Nick Dowse Agency
Agency – Structure of Answer
1. Draw a diagram
a. Who is the principal
b. Who is the agerd
c. Who is the 3 party
2. Make a note of who is trying to enforce against who
a. Is the 3 party wanting to sue for the balance of the K price?
i. If they fail, they will want to sue the agent for breach of warranty of authority.
b. Is the principal wanting to ratify but the 3 party is resisting?
c. Does the conduct of the agent need to be attributed to the corporate principal?
3. State the issue
a. “Did [agent] have [principal’s] authority to [do the thing done]?”
b. Be very specific.
4. Definition of agency (brief) rd
a. Where one person enters into transactions with 3 parties on behalf of his principal
b. Whether an agency exists is a question of law, examined objectively (Garnac).
5. Preliminaries (only if relevant)
a. The principal must have the legal capacity to perform the act done through the agent
i. In the case of a corporation, s 124(1) Corporations Act says that they are natural
persons (thus a corporation can be an agent).
b. An agent does not require contractual capacity to act for another (Watkins v Vince)
c. The burden of proof rests on the person seeking to enforce the contract made on the
basis of the agency (Robinson v Tyson)
d. A prrdcipal may be liable in tort for the careless conduct of an agent causing damage to
a 3 party even if the agent is not an employee, and even if there is an express
stipulation not to do the tortious thing done (Hollis v Vabu).
i. Principal can be liable for improper mode of performing acts that are within the
authority of the agent, irrespective of whether the principal authorised the
improper mode, and even if the principal had forbidden the wrongful act (Scott v
1. This is because the principal has put the agent in a situation where the
tort could occur, so the principal should be liable.
6. Did the agent have the authority to do the particular thing done?
a. Actual Express Authority (AEA)
i. Whether the act done was within the agent’s AEA will depend on a construction
of the terms in the contract, or instructions given by the principal (Tobin v
ii. With AEA, authority will usually be given in a contract, or by spoken word.
iii. An agency agreement does not have to be in writing, except in the case of land
contracts, which may require some writing under s 11 PLA.
iv. If there is some written agreement, the scope of the agent’s authority will be
governed by a construction of the terms of that document.
1. If the agency is created by a power of attorney, the deed will be strictly
construed (Robin v Broadbent).
2. If it is not a deed under seal, or is given orally, then a more liberal
construction will be applied.
v. AEA can only be created by consent by the principal (Garnac).
vi. Apply: did the agent act within its express authority? If yes, principal will be
bound. If not, principal will not be liable on the K.
Page 1 of 12 Nick Dowse Agency
b. Actual Implied Authority (AIA)
i. In the absence of any AEA, an agency may arise on the basis of an implied
agreement as to authority based on the parties’ conduct (Norwich).
1. If there is an express limitation on what the agent can do, there cannot be
an implied authority to go beyond that (Overbrook).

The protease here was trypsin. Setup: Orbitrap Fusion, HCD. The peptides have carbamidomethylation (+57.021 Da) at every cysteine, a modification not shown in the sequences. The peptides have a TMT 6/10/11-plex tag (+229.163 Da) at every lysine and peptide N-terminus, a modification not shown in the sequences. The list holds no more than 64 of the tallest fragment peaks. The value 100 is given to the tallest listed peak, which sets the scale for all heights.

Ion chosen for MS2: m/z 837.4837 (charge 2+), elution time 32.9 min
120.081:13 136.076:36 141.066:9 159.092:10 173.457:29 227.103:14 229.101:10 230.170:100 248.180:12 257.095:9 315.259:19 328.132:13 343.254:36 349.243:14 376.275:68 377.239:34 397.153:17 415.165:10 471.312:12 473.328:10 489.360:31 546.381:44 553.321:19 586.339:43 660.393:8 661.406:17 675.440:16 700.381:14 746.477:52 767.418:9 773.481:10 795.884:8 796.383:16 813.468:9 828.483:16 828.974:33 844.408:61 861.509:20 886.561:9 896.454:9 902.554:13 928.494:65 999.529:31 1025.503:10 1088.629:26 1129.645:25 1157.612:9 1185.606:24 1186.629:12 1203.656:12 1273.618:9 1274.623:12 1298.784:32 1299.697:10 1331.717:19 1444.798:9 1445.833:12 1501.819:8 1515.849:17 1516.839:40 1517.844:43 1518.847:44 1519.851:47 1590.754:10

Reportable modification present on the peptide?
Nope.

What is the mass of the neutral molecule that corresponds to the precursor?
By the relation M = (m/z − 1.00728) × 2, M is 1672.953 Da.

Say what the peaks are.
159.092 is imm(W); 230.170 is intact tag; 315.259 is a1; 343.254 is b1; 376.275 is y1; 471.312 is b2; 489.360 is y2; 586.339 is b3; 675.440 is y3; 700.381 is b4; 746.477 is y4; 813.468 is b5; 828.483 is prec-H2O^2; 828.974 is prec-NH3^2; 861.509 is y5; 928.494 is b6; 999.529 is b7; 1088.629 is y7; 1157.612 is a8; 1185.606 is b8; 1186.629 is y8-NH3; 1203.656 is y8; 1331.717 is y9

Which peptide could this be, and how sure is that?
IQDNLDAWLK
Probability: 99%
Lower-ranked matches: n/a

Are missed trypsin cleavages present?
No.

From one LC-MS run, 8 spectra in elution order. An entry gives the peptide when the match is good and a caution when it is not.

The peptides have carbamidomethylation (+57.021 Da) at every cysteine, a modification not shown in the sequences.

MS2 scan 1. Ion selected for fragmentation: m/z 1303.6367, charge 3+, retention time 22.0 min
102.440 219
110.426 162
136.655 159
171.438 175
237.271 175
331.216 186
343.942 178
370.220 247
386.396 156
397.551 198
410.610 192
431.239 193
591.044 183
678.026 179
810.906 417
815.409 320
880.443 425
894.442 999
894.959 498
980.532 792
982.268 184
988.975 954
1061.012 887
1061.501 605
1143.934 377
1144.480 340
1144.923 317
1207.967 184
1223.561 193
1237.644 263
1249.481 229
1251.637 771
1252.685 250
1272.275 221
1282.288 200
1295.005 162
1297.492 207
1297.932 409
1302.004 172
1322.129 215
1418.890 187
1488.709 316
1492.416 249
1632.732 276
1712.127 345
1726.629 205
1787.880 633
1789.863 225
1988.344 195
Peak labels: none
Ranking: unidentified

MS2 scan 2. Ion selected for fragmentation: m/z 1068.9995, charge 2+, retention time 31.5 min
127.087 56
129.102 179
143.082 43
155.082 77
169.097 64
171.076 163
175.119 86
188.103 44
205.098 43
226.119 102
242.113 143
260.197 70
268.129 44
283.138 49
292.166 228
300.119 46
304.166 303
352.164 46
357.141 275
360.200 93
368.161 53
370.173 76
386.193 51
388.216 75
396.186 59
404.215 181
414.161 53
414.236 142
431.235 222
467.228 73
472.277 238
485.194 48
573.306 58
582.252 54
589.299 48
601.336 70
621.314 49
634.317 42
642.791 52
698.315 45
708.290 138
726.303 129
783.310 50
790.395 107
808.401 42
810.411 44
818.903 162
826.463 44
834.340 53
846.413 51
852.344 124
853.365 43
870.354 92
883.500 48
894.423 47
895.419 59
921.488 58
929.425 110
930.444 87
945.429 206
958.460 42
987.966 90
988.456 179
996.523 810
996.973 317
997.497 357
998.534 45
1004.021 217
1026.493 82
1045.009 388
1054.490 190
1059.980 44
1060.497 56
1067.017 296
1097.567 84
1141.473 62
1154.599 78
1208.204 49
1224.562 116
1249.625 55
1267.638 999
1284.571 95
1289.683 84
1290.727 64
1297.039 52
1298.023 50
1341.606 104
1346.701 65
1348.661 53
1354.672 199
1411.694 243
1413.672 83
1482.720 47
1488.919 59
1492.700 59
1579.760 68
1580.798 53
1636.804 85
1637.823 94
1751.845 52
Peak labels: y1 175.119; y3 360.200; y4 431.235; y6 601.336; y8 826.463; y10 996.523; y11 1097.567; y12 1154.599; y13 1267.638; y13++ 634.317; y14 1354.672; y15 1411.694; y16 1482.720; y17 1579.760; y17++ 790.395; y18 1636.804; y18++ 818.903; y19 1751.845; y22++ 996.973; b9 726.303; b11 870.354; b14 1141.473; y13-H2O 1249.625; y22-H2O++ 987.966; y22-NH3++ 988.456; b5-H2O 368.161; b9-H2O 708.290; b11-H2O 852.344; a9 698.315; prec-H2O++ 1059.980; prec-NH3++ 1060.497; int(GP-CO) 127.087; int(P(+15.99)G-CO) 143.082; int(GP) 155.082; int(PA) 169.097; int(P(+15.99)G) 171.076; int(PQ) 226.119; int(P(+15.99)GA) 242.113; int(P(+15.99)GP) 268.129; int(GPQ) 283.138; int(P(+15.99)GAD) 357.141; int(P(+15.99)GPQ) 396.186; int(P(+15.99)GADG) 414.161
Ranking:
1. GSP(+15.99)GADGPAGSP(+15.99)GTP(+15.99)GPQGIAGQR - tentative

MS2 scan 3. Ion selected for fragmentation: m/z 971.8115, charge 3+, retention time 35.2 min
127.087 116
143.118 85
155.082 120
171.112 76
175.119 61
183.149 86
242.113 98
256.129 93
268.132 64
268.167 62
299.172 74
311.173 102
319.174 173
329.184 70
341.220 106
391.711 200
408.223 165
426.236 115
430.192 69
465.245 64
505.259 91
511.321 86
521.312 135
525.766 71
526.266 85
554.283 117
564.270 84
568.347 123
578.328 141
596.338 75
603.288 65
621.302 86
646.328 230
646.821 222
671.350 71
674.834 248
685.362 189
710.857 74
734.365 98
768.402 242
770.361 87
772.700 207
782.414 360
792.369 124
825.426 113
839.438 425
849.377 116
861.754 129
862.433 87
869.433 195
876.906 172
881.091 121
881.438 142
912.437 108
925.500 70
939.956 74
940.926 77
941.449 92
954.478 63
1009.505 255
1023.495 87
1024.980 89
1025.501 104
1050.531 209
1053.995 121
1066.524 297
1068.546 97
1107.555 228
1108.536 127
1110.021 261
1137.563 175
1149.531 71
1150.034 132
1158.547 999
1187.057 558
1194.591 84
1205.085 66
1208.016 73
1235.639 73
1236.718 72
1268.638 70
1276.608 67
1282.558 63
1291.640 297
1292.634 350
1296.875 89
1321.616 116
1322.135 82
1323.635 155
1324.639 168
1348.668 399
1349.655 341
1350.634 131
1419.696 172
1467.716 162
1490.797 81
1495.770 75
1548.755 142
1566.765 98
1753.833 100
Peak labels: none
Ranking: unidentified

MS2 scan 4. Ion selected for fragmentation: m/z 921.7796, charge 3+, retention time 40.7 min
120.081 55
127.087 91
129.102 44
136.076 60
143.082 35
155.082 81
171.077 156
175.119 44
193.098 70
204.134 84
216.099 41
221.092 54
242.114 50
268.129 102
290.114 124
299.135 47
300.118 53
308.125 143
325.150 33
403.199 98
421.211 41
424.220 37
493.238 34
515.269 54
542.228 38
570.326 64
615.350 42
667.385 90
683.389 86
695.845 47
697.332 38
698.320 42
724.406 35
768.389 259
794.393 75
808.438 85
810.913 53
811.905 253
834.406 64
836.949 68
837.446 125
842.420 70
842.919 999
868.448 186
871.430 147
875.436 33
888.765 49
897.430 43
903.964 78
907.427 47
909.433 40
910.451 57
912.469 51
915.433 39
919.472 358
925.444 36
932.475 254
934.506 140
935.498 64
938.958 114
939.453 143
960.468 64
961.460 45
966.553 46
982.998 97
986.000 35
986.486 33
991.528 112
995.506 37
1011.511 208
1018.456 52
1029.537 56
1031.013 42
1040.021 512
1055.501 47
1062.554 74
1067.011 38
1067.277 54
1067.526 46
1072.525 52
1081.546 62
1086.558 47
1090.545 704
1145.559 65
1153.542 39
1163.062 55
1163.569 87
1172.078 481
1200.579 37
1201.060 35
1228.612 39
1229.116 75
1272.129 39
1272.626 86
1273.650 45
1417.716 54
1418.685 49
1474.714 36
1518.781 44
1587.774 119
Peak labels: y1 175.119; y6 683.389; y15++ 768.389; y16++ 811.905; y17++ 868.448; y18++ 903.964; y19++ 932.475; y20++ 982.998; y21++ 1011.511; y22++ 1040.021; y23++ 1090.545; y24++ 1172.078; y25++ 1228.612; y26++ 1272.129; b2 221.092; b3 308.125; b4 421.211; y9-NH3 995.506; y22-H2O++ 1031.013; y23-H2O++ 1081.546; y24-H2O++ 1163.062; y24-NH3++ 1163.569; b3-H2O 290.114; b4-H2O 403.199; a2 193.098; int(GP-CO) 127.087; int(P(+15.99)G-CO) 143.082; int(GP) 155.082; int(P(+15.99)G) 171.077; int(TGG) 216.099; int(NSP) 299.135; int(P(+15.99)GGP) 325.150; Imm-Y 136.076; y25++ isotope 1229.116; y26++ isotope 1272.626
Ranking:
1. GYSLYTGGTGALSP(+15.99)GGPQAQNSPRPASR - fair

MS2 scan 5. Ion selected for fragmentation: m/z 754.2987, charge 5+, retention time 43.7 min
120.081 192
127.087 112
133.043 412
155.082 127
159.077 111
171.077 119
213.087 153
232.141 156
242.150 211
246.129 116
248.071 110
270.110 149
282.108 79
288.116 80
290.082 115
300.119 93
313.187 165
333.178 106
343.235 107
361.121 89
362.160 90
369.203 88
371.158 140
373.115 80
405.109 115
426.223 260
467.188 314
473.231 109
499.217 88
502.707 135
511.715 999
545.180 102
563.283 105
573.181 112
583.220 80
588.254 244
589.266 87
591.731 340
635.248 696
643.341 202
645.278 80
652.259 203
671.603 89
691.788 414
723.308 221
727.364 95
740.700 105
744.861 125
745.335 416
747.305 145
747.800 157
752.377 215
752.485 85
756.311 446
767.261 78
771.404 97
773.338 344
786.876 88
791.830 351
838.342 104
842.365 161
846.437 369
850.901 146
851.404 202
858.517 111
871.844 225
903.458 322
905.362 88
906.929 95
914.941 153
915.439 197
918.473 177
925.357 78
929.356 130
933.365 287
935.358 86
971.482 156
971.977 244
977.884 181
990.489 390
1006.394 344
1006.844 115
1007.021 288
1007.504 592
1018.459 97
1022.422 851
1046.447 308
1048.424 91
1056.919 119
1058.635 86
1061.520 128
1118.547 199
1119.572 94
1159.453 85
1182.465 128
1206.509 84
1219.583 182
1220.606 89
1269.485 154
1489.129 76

a. However, there may still be a finding of ostensible authority if
ii. Incidental Implied Authority
1. This type of AIA exists because the act performed by the agent is
regarded as necessarily or ordinarily incidental to the acts that have been
expressly authorised (ie it goes without saying).
2. For example, with a real estate agent, if employed to find a purchaser for
the property, it will be incidental to show the prospective purchaser the
property and to supply info about it etc. But it will not be incidental to
actually enter into the K etc.
3. AIA on the basis that the authority is needed to make the agency
4. NOTE: Check for any express limits on authority (Hely-Hutchinson).
iii. Usual Implied Authority
1. This type of AIA is implied where the act done was one which an agent in
that position would usually have authority to do.
2. For example, a managing director, as opposed to an ordinary director, of
a company, has AIA to do all things that someone holding that position
would usually have authority to do, which includes:
a. Employing people (Hely-Hutchinson)
b. Providing services to the company (Hely-Hutchinson)
c. Guaranteeing loans made to a subsidiary of the company (Hely-
d. Borrowing money (Crabtree-Vickers).
e. Giving securities over company assets (Crabtree-Vickers).
f. Authorising agents to enter into Ks on behalf of that company
g. Indemnifying guarantors (Hely-Hutchinson)
3. NOTE: Even a managing director’s ability to bind the company may be
curtailed by contract, as in Crabtree-Vickers.
4. An ordinary director does not have authority to bind the company, unless
given that ability in contract etc (Northside Developments)
iv. Customary Implied Authority (Custom and Trade Usage)
1. Arises where the act done is in accordance with reasonable business
practice in which the agent is employed (Con-Stan).
2. The custom relied on must be sufficiently notorious, certain and
3. NOTE: The rules of market may be expressly incorporated into the K
made by an agent of a 3 party.
v. Course of Past Dealings
1. Arises where the principal has allowed a course of dealings to consistently
arise over a period of time (Hely-Hutchinson).
2. If a board of directors allow a person to enter into Ks of a particular type
on behalf of the company over a period of time, without explicit approval
nor sanction, then the court may find that the person had AIA to enter into